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The Hon Peter Garrett AM MP
Minister for the Environment, Heritage and the Arts

Launch of Sustainable House Day and LivingGreener.gov.au; ceiling insulation rebates; Gorgon project

Doorstop interview: Launch of the Sustainable House Day & LivingGreener.gov.au
E&OE Transcript
21 August 2009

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GARRETT: It is a great day today at this Sustainable House, and also the day on which the Government launches its LivingGreener.gov.au fantastic portal website for Australians to have an easy to access guide to what they can do in their homes to reduce their energy costs, to use water more efficiently and to continue that great journey that we're all on to make our houses more energy efficient and to reduce our greenhouse gas emissions. And I really appreciate the fact that we are here in Randwick at Barrett House and we're seeing an example of what can happen in a house in a suburb, in Randwick, where there are so many practical actions that people can take and so many fantastic, accessible technologies — whether it is double glazing, whether it is the way in which water is being captured and used for the garden, whether it is the incredible savings that are open to us in our choices of lighting with some 90 per cent in terms of energy saving whether you choose halogen or whether you choose LED lighting.

The LivingGreener website is there for all Australians to take the action that they want to take to make their homes more comfortable in winter, more comfortable in summer, more energy efficient and to do their bit to reduce our greenhouse gas emissions on the whole. And I am really delighted at the way in which the site has come together — it is accessible, it is easy to understand. We'll continue to add information to it which is necessary because not only does it help you if you want to take action in your home, not only does it provide you with more information if you need more information, not only does it provide you with the helpful tips about the kinds of appliances that are good in your kitchen, the kinds of materials that you can use, the Government's programs on for example ceiling insulation rebates — how they work — but it also provides you and it will continue to provide more information for the other supports that are available from both state and local governments as well.

Can I congratulate Randwick City Council. Nick, thanks very much for showing me around this house, on the work that you're doing. Can I encourage people to get out this weekend (Sunday, September 13) for Sustainable House Day because there will be some 170 houses around Australia where you can actually walk through and see what the present the looks like as we reduce our greenhouse gas emissions and can I invite people to have a look now at the LivingGreener website. I think it is an absolutely fantastic website and I am very, very confident that it will be much used by Australians who want to take practical action to reduce their greenhouse gas emissions and now they have the opportunity to know the best ways that they can do that.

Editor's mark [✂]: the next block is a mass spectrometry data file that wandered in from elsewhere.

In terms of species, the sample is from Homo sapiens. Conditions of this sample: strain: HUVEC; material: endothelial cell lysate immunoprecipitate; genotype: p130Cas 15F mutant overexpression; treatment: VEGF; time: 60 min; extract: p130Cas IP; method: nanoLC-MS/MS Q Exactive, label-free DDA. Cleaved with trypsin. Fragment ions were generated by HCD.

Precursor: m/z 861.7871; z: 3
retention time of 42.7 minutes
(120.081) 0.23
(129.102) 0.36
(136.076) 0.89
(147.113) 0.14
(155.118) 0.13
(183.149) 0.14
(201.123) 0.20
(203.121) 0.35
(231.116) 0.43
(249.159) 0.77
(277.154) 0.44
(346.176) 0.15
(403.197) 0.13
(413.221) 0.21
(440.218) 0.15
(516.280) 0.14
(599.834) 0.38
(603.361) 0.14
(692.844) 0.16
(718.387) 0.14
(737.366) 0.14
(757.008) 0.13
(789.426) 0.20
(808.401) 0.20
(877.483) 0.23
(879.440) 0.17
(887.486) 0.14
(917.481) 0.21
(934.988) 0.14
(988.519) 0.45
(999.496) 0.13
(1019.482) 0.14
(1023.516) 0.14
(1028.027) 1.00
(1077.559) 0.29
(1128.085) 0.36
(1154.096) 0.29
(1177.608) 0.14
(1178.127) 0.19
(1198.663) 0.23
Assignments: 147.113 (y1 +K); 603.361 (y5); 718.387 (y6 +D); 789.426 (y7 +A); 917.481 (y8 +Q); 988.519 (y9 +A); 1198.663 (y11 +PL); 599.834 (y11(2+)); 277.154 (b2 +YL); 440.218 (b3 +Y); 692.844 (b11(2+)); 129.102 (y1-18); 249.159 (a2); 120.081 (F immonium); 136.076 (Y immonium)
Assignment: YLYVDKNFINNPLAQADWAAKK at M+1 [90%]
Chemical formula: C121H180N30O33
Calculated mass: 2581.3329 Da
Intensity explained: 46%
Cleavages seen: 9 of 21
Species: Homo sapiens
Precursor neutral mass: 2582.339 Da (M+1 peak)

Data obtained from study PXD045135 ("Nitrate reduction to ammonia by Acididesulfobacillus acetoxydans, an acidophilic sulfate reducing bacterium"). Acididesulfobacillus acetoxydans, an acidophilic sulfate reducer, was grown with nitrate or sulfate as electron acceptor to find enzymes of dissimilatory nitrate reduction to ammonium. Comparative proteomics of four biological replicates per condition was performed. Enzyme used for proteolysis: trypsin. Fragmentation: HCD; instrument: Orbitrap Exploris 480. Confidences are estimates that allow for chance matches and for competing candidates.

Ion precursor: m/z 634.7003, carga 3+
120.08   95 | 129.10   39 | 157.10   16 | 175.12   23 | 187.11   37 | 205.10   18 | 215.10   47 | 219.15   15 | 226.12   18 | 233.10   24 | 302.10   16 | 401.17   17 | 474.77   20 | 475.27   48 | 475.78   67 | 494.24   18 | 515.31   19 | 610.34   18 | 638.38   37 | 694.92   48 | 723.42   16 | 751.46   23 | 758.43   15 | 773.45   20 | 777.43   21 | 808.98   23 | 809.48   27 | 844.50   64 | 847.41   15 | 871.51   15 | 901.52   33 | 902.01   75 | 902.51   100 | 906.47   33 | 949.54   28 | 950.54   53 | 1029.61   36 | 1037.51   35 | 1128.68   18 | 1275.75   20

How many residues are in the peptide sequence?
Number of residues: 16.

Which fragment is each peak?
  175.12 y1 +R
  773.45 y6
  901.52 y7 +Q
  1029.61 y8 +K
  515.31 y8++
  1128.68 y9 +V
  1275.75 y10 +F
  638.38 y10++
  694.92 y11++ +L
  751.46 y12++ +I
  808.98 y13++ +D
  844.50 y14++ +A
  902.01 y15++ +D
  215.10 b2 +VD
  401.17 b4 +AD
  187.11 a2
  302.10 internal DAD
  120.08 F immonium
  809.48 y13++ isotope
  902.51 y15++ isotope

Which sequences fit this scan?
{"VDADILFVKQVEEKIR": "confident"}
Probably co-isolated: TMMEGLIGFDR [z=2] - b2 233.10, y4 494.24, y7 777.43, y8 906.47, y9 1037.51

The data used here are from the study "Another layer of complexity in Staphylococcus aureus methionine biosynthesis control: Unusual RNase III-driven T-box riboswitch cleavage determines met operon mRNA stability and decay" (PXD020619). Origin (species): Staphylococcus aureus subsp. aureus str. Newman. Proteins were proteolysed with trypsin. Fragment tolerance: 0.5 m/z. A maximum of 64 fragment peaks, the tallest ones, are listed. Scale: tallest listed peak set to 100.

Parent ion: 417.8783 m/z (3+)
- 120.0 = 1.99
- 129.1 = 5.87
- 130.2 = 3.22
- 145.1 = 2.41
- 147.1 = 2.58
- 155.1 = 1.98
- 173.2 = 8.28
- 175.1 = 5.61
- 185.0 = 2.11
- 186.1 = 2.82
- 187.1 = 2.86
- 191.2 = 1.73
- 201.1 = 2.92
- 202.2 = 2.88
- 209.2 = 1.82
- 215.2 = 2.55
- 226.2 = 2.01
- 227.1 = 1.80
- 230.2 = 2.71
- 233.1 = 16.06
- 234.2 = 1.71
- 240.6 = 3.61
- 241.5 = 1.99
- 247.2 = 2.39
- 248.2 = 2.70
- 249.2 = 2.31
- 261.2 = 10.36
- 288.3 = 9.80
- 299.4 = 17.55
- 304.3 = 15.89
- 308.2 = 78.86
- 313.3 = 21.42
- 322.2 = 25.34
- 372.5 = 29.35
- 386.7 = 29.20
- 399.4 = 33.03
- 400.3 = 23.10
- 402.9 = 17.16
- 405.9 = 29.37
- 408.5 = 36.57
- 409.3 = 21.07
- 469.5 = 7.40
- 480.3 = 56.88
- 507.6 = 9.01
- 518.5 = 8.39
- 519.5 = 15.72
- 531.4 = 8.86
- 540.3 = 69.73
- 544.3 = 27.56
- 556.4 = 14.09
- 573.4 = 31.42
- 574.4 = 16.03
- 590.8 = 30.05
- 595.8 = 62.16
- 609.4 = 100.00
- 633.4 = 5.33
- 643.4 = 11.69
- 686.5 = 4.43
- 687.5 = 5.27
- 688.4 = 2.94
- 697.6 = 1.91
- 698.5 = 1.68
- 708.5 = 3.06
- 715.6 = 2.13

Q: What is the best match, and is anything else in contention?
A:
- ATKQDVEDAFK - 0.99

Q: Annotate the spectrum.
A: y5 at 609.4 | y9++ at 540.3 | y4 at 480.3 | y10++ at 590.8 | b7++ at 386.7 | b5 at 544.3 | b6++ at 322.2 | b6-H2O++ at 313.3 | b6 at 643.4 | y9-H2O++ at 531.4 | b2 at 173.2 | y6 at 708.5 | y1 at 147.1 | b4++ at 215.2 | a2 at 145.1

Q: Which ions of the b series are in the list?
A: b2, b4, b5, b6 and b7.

Okay, happy to take any questions.

JOURNALIST: How easy is it for people to make their homes more sustainable?

GARRETT: Look it is easy for people to make their homes more sustainable with simple, practical actions. Things like draught proofing, things like looking at double glazing, making a couple of really big, good choices. Ceiling insulation — the Government has a very effective home owner insulation rebate that is in place and we are seeing strong demand for that. Looking at their choice of hot water systems is absolutely critical. Solar hot water — a fantastic way to reduce your greenhouse gas emissions given that about 30 per cent of the energy that is pumped out of a house goes towards providing that hot water for you. And there are a range of other things that you can do as well.

And what is great is to see the range of local products that are being manufactured and brought forward by local industries. Look, something like the solar tube. Here is a fantastic way of lighting up those dark corridors. If you are living in an old house, a house that was built in the 30's or the 40's and normally you have got a light on in the corridor when you go down to the bathroom, here is a couple of solar tubes that you can put in. They provide fantastic light and of course the light is there all year because it comes from the power of the sun.

So there are many, many practical things that people can do and LivingGreener will be a great website that enables them to find their way to those practical actions.

JOURNALIST: What do you hope will be the ultimate result of people having a look through these houses?

GARRETT: I really think that we're on the cusp of a major revolution in the way we think about housing in Australia, the way we renovate our homes and the way in which we make our homes much more climate friendly. And the fact is that there are so many good opportunities that we have as Australians to take advantage of our climate, to use solar energy more significantly, to insulate our homes better, to weather proof them better, and what we know on the uptake of the Government's home owner insulation plan is that Australians have a real appetite to make their houses better, more effective in terms of energy use and more effective in terms of reducing their energy costs too. Because the beaut thing about having a climate friendly house is that it is good for the environment and it is good for your pocket.

JOURNALIST: You mentioned the insulation rebate before, do you think that plan wasn't thought through well enough and we have seen how many dodgy operators are rorting the scheme?